The port city of Onomichi lies between Fukuyama and the prefectural capital Hiroshima on the Sanyo Shinkansen Line. My first few years in Japan were spent in Fukuyama, and I visited Onomichi for occasional day trips. “Pleasant” was the word that sprang to mind.

Twenty-five years ago, Onomichi had a peaceful vibe, largely thanks to the many temples dotted around, and the main tourist attraction was taking the ropeway up to the most famous of these, Senkoji. The bright orange temple has become a main symbol of the city, offering views out over the Seto Inland Sea. Onomichi was also home to a large number of writers, who were the inspiration for the Path of Literature, a winding trail featuring quotes carved into stones.

During a recent trip to the region, I found that Onomichi has metamorphosed from a merely “pleasant” day trip to a full-blown destination in its own right. One of the biggest reasons is the Shimanami Kaido bike trail, which opened in 1999. The 70-kilometer route runs from Onomichi to Imabari, Ehime Prefecture in Shikoku, traversing six islands and seven bridges, and the panoramic sea views and distinct feel of each island have helped make the trail an international tourist attraction.

There are a number of places along the route where bikes can be rented or dropped off, but for convenience, service and style, you can’t beat Hotel Cycle located in the Onomichi U2 building, just a few minute’s walk from Onomichi Station. The complex is housed in a former warehouse that dates to 1943.

According to Yoshifumi Inoue of its marketing and communications department, Onomichi U2 aims to be “a microtown within a town,” providing the consummate experience for cyclists. Opened in 2014, Onomichi U2 offers funky but comfortable accommodation with Hotel Cycle — and yes, your bike can stay in the room with you. There are three restaurants, a bar, and bicycle manufacturer Giant operates a full-service store there, too.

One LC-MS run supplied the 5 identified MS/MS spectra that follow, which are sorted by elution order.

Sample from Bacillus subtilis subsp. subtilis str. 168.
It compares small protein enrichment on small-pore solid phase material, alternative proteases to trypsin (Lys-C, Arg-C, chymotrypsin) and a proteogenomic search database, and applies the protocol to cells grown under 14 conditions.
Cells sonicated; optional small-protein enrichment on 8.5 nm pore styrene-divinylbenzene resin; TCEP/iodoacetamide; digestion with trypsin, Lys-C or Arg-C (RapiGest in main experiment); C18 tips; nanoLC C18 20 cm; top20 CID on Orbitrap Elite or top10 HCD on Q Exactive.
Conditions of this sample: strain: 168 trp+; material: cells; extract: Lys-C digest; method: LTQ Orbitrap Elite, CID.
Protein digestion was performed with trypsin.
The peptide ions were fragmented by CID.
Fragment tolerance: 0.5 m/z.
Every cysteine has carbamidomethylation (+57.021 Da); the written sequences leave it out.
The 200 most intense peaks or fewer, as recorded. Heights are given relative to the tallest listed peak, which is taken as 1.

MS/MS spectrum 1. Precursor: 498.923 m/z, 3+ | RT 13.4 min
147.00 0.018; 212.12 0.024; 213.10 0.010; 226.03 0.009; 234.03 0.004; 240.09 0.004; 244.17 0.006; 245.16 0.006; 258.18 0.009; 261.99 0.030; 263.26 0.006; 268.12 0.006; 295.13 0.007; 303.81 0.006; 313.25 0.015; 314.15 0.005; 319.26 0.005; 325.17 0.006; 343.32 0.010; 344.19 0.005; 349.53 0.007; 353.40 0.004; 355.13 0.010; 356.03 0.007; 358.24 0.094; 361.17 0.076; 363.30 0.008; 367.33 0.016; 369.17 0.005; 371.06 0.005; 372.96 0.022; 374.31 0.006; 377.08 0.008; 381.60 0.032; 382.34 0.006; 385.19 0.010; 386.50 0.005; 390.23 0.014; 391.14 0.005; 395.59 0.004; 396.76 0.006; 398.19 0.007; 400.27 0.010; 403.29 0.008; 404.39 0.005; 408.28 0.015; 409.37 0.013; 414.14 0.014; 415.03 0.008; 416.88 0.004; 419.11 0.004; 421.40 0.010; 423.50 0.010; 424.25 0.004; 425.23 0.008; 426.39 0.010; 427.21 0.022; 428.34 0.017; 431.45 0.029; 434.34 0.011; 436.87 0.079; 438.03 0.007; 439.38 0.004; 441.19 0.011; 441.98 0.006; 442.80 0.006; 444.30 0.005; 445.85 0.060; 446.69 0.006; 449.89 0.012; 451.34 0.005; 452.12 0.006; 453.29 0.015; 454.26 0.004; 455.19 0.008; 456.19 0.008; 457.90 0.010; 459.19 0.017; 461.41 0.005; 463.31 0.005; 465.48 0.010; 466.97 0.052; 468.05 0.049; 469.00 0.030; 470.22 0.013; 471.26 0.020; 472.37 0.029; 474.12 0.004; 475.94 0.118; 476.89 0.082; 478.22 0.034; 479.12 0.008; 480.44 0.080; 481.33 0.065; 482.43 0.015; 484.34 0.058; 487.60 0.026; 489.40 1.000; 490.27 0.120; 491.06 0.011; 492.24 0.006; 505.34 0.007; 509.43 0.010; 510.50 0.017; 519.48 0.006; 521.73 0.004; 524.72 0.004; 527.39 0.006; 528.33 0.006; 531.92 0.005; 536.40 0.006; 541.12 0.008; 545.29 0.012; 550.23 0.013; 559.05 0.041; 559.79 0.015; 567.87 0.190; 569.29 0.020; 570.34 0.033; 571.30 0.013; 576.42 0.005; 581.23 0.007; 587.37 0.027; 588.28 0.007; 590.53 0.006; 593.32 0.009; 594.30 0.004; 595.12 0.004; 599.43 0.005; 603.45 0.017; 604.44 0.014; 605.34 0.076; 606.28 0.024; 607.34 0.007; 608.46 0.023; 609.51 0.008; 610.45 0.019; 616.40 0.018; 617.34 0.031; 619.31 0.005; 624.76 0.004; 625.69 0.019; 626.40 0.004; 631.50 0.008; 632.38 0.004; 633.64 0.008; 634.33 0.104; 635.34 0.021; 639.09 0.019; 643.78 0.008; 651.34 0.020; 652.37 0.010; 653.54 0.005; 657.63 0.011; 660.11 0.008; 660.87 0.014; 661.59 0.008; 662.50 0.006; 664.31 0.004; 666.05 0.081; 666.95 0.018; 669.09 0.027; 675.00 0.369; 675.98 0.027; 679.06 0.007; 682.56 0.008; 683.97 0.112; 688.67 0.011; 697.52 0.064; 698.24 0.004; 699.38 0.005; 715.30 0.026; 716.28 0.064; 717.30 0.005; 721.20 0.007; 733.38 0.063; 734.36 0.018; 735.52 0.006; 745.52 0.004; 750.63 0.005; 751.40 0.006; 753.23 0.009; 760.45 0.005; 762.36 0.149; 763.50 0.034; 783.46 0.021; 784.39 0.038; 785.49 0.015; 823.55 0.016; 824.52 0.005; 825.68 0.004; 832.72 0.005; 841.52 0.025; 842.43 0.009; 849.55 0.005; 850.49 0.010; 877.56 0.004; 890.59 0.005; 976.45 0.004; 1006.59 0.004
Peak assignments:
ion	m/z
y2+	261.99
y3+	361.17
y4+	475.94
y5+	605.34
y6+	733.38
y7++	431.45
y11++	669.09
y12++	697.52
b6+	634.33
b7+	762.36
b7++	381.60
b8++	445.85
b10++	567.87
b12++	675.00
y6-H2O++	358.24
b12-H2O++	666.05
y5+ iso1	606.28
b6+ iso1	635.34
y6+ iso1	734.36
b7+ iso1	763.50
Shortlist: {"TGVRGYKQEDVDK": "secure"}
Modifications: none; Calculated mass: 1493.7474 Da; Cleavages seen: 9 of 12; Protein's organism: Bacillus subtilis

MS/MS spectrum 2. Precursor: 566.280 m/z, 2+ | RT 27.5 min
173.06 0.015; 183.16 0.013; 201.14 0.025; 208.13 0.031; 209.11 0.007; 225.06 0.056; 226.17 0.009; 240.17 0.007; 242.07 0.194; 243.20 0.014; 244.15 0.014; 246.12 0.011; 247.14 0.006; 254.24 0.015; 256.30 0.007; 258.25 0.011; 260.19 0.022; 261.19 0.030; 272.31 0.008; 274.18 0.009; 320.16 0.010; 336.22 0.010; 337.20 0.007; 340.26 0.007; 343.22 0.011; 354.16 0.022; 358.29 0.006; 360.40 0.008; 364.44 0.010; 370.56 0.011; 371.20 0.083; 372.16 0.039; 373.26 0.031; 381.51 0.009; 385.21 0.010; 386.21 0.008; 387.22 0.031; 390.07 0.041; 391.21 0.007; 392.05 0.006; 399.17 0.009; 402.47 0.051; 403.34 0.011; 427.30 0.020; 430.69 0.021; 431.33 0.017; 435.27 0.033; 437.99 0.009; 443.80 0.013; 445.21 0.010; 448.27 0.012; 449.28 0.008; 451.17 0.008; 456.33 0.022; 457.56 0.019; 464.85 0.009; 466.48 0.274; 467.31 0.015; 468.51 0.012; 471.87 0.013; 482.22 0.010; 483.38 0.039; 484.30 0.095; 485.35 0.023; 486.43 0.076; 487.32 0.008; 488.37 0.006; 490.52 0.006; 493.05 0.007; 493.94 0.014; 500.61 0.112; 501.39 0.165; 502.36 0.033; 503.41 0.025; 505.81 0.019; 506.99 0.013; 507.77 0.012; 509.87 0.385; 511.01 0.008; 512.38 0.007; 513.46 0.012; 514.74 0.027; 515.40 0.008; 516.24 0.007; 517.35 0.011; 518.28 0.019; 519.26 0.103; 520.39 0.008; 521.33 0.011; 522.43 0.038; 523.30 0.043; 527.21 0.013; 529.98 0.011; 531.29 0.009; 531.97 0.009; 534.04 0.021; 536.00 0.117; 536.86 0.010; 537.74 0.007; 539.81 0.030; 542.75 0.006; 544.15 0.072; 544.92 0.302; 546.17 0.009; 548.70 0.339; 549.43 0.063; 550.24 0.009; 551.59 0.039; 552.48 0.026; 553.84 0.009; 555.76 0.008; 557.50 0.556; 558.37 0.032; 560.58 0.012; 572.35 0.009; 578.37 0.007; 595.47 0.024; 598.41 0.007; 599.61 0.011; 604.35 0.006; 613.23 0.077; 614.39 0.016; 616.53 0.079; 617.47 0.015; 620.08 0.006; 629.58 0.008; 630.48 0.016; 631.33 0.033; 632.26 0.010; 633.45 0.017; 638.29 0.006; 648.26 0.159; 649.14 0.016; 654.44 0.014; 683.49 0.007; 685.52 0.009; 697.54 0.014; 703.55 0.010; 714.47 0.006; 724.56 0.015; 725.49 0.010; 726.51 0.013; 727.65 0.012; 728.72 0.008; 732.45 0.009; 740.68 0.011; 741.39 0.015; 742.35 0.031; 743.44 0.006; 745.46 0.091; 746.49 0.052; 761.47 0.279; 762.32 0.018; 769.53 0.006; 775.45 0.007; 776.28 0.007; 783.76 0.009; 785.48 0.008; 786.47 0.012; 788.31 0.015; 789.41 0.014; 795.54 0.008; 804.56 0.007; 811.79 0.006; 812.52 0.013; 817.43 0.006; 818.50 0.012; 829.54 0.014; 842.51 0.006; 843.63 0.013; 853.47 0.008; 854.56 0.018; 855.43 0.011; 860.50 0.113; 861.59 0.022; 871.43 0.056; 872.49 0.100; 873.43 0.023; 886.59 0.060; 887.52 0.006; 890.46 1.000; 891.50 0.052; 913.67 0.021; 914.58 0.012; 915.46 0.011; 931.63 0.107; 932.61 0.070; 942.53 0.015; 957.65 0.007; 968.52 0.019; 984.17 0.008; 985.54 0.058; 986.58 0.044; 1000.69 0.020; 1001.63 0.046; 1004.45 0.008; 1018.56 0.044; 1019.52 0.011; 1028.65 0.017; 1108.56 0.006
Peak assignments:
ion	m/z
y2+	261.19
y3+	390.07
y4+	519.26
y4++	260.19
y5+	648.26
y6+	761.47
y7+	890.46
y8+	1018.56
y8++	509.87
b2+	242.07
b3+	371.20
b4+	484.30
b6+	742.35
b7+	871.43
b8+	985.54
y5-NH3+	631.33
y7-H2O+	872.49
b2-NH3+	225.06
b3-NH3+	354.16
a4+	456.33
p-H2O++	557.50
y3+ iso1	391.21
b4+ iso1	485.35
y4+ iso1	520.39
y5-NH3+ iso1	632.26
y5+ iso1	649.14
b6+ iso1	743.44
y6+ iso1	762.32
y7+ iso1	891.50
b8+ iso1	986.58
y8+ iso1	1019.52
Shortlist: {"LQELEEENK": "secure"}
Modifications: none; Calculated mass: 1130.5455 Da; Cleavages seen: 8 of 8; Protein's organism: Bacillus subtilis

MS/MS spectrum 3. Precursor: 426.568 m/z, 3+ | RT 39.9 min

Another key concept of the complex is “a good old future,” referring to a mix of Onomichi’s status as a historic seaport and the timelessness of the Seto Inland Sea, combined with recent efforts to establish the area as a tourist hub. Onomichi U2 has retained the warehouse feel in its design, creating a comfortable and stylish setting without being pretentious. As for the food, the in-house bread shop, the intriguingly named Butti Bakery, makes some of the most phenomenal bread to grace a Japanese breakfast buffet.

The theme of old and new is echoed at another unique place to stay in Onomichi, the Shimazui Manor. The beautiful, stately home is one of two properties managed by Setouchi Minato no Yado. Built in 1931, the architecture reflects Western influences, but the interior is one of understated elegance, which complements its hillside location near Senkoji temple. In fact, the balcony overlooks the ropeway leading up to the temple.

I’ve stayed in few places that could rival this one for ambience. Local designs and materials have been incorporated into the refurbished interior, and it feels like stepping back into yesteryear — albeit with mod cons, such as a fully equipped kitchen.

Finally, if it is pure luxury you crave, Onomichi has that covered, with the Bella Vista Spa & Marina Onomichi, about 40 minutes by car from the city center. The original hotel dates back to 1973, when it was developed for guests of one of the area’s biggest firms, Tsuneishi Shipbuilding Co. Ltd.

Even when I lived in the area, the hotel was a cut above. It was the place you took a date when you wanted to impress, but the hotel of my memories pales into significance when compared to the current incarnation, which was reborn in 2007 as a deluxe hotel, spa and wedding venue. The view from the terrace overlooking the infinity pool, with blue water merging into the Seto Inland Sea behind, is truly stunning.

Onomichi is 50 minutes by shinkansen from Hiroshima Station. Onomichi U2: www.onomichi-u2.com/en Shimazui Manor: minatonoyado.jp Bella Vista Spa & Marina Onomichi: www.bella-vista.jp/en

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